News

News from FABBS

FABBS reports on items of interest to many communities – scientists, policymakers, and the public. In our news, you will see updates on science funding and policy, articles that translate research for policy, and descriptions of the research contributions of scientists at all stages of their research careers.

FABBS Welcomes the Vision Sciences Society

FABBS brings together scientific societies that share an interest in the sciences of mind, brain, and behavior. We are pleased to welcome our newest scientific society, the Vision Sciences Society (VSS). VSS was founded in 2001, and represents scientists who are interested in the functional aspects of vision, including visual psychophysics, neuroscience, computational vision, and cognitive psychology. The next Annual Meeting of VSS will be held May 18-23, 2018, in St. Pete Beach, Florida.

read more

FABBS Joins AERA and Friends of IES for a Capitol Hill Briefing

March 29, 2018

On February 26th, 2018, speakers from diverse perspectives convened to provide a Congressional briefing entitled “Advances in Educating Underprepared College Students: Knowledge, Policy and Practice.” The briefing was organized by the Friends of the Institute of Educational Sciences (IES), a coalition of associations and institutions whose mission is advancing the objectives of IES, of which FABBS is a member. The American Educational Research Association (AERA) leads the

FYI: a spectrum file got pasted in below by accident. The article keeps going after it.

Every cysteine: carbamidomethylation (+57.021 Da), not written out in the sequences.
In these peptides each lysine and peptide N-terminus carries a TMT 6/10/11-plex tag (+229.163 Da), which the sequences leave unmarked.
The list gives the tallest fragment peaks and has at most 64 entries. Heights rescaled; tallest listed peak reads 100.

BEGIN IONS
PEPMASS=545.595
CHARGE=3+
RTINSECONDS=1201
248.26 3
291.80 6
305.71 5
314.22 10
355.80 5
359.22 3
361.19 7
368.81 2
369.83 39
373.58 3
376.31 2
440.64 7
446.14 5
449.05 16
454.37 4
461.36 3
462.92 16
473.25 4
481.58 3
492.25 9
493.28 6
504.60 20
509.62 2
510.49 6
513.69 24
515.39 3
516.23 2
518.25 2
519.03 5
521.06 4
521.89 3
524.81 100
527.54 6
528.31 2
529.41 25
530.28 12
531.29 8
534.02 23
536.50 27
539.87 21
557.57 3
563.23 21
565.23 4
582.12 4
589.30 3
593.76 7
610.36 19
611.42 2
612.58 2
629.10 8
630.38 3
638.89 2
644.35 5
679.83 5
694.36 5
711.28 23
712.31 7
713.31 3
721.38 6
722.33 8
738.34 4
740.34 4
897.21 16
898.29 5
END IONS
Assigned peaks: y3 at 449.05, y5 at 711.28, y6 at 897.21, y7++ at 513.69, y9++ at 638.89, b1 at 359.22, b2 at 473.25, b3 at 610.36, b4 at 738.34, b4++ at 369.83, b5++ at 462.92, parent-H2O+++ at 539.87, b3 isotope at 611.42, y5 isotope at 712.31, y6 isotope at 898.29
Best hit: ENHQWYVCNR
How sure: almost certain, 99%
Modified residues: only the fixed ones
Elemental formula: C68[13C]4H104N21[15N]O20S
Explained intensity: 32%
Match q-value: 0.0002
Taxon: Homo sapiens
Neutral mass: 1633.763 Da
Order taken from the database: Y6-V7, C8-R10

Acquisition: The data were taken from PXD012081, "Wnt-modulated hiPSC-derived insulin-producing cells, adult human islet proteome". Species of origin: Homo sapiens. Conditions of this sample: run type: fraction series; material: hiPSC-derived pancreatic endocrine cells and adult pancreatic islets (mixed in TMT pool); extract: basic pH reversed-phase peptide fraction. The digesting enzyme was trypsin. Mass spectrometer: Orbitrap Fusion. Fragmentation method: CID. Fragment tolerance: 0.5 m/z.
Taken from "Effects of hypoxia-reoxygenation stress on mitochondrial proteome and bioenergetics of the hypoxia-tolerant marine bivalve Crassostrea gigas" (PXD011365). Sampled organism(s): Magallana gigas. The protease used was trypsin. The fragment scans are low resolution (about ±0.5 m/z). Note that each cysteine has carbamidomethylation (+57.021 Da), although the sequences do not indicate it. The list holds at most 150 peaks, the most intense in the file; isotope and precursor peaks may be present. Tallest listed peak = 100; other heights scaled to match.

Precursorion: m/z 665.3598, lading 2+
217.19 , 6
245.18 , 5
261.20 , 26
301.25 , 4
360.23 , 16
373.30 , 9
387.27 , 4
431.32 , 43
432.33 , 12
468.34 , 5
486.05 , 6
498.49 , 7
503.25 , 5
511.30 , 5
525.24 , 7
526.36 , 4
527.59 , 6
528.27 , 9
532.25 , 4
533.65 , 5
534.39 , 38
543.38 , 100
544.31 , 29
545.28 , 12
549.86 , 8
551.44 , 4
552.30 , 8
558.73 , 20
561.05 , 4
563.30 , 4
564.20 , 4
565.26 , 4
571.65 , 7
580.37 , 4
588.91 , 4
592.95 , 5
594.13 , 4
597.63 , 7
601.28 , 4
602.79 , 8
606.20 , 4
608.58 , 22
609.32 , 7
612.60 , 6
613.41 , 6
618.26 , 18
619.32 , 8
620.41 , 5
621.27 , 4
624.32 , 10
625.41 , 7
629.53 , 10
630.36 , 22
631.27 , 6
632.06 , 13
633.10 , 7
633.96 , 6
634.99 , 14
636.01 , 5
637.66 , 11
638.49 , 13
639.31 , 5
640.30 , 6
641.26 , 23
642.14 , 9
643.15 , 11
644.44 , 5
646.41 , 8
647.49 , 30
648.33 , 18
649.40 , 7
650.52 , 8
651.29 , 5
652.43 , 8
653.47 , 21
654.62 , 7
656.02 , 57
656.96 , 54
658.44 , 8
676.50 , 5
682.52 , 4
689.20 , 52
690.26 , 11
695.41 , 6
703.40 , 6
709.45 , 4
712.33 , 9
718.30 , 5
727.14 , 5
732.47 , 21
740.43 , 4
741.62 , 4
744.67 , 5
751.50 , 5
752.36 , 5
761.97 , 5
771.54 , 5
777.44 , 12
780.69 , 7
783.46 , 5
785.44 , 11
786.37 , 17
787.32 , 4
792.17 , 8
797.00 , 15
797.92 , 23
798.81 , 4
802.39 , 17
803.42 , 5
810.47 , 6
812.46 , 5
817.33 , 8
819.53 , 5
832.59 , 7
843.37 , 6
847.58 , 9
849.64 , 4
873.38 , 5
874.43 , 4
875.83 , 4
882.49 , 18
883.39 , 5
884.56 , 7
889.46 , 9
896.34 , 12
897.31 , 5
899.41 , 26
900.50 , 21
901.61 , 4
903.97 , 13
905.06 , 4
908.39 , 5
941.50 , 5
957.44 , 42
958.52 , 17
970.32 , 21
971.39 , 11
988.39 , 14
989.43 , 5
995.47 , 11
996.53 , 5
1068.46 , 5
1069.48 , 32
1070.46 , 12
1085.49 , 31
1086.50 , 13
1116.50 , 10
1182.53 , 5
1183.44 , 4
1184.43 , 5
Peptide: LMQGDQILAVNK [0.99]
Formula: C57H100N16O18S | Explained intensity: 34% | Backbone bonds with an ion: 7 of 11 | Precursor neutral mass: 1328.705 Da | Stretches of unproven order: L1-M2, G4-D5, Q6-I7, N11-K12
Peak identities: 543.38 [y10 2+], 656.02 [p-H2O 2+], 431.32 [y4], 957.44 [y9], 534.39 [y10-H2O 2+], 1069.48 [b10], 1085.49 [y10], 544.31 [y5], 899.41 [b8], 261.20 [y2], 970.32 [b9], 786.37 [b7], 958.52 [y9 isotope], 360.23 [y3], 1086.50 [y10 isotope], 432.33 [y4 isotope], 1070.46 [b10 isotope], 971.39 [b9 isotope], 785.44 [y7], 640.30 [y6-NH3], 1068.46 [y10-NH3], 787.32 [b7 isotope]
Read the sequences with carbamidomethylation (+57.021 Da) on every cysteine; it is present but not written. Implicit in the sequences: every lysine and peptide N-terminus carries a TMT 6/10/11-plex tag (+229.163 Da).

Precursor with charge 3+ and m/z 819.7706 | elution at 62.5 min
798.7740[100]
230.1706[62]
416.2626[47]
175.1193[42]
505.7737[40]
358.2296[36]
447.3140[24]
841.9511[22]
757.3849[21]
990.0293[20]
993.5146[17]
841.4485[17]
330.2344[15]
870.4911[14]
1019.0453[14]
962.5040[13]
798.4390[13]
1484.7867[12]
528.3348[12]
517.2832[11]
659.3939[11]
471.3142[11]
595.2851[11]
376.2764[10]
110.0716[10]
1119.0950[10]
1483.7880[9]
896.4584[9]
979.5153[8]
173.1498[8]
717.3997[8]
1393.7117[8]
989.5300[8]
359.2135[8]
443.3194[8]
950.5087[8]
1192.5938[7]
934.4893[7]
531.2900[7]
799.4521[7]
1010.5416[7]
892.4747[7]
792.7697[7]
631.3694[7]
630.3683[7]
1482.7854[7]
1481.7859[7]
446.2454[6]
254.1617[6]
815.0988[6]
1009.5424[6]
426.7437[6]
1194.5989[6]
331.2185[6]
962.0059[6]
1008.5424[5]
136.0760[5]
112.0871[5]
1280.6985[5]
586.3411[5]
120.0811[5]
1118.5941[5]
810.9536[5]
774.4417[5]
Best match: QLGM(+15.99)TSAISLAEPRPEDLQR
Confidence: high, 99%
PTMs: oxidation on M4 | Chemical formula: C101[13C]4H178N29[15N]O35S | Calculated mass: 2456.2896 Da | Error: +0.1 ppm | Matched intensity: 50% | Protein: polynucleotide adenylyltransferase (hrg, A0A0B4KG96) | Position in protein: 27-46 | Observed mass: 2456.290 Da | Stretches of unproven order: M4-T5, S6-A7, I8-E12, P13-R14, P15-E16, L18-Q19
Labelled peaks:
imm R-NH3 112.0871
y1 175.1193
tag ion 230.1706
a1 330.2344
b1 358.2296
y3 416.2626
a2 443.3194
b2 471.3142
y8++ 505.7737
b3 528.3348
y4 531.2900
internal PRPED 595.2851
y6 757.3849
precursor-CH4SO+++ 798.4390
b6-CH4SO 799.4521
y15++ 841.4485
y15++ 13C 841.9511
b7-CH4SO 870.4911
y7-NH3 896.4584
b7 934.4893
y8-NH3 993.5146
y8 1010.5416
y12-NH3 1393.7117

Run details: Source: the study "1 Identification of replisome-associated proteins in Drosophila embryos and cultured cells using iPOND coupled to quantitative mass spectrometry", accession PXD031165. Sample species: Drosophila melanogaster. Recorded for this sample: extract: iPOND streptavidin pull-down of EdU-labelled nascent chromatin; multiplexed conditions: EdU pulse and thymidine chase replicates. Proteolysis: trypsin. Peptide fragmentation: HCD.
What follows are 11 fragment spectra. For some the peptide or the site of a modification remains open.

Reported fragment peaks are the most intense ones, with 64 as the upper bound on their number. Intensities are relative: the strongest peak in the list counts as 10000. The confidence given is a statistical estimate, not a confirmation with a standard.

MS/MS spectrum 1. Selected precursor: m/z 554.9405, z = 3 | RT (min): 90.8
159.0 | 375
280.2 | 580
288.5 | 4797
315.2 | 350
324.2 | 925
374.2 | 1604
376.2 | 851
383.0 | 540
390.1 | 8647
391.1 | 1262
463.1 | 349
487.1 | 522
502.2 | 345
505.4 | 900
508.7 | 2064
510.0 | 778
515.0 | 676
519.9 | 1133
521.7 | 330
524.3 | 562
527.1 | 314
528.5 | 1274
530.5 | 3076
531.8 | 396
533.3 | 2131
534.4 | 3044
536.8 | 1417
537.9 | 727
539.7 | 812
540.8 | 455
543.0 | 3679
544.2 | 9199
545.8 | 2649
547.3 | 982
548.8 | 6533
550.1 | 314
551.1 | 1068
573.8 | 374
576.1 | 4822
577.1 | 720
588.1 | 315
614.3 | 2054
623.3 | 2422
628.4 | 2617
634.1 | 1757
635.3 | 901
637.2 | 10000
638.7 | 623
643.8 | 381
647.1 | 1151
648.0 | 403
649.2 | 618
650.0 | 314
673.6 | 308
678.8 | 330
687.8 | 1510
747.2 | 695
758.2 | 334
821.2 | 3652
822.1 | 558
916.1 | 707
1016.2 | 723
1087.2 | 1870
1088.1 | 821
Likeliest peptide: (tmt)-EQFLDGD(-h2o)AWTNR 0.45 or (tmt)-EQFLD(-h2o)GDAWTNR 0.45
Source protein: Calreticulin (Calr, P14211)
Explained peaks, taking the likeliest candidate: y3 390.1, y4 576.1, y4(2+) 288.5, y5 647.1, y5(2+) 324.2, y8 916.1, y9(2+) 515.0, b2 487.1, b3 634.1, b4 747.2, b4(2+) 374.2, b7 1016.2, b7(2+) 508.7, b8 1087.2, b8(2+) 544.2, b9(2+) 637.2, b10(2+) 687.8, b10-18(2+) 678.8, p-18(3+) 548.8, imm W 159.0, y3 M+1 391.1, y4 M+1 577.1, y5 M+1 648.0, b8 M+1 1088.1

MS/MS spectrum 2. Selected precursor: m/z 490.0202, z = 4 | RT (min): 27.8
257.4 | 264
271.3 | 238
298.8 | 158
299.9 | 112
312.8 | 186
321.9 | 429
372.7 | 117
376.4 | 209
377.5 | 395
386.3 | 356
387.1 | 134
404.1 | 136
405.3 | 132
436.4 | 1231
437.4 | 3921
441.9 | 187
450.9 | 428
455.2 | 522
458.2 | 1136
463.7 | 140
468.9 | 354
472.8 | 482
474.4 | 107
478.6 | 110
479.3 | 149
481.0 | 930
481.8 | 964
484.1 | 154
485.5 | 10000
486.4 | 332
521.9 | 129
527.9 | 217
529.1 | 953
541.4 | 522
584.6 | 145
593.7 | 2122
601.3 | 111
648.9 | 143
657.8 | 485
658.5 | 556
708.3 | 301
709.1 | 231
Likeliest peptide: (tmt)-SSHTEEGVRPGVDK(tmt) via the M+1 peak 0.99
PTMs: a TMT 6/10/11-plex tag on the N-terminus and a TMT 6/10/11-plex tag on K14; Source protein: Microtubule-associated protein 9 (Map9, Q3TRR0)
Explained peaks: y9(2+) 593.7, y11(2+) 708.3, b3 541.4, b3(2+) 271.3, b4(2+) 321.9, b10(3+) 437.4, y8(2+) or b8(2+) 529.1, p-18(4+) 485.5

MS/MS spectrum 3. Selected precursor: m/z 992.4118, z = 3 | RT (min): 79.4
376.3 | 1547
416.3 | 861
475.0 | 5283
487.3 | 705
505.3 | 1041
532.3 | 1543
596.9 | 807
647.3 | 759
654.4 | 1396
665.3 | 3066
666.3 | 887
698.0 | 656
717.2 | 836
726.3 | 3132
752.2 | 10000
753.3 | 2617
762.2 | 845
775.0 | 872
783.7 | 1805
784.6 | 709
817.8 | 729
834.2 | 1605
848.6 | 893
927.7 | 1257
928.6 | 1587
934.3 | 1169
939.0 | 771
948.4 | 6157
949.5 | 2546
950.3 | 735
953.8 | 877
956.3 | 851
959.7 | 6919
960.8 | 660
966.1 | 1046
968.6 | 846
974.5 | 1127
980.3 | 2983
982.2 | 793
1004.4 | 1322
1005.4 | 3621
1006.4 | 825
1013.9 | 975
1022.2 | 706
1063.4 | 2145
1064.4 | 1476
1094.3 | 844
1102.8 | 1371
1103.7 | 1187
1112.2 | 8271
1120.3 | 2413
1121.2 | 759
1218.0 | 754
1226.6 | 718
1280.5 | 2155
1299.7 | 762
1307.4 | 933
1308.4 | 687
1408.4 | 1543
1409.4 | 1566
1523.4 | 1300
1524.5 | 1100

read more

FABBS Honors Peter Ornstein

March 29, 2018

Peter Ornstein received his B.A. in psychology from Harpur College of the State University of New York in 1963, his M.A. in psychology from Queens College of the City University of New York in 1965, and his Ph.D. in experimental psychology from the University of Wisconsin in 1968. Following five years as an assistant professor at Princeton University, he joined the faculty of the University of North Carolina at Chapel Hill in 1973, where he is now the F. Stuart Chapin

read more

Answering the Endless ‘Why?’: Children’s Questions Matter, and So Do Our Answers

March 29, 2018

When you spend time with preschoolers, it can seem like they ask a question a minute. In reality, it’s probably more, because studies show that preschoolers ask an average of 72 questions per hour. Although the endless “why” questions can drive parents a little crazy, answering them thoroughly is helpful for children’s cognitive development, says Dr. Kathleen Corriveau of Boston University.

Corriveau’s studies build on previous research about the importance of

read more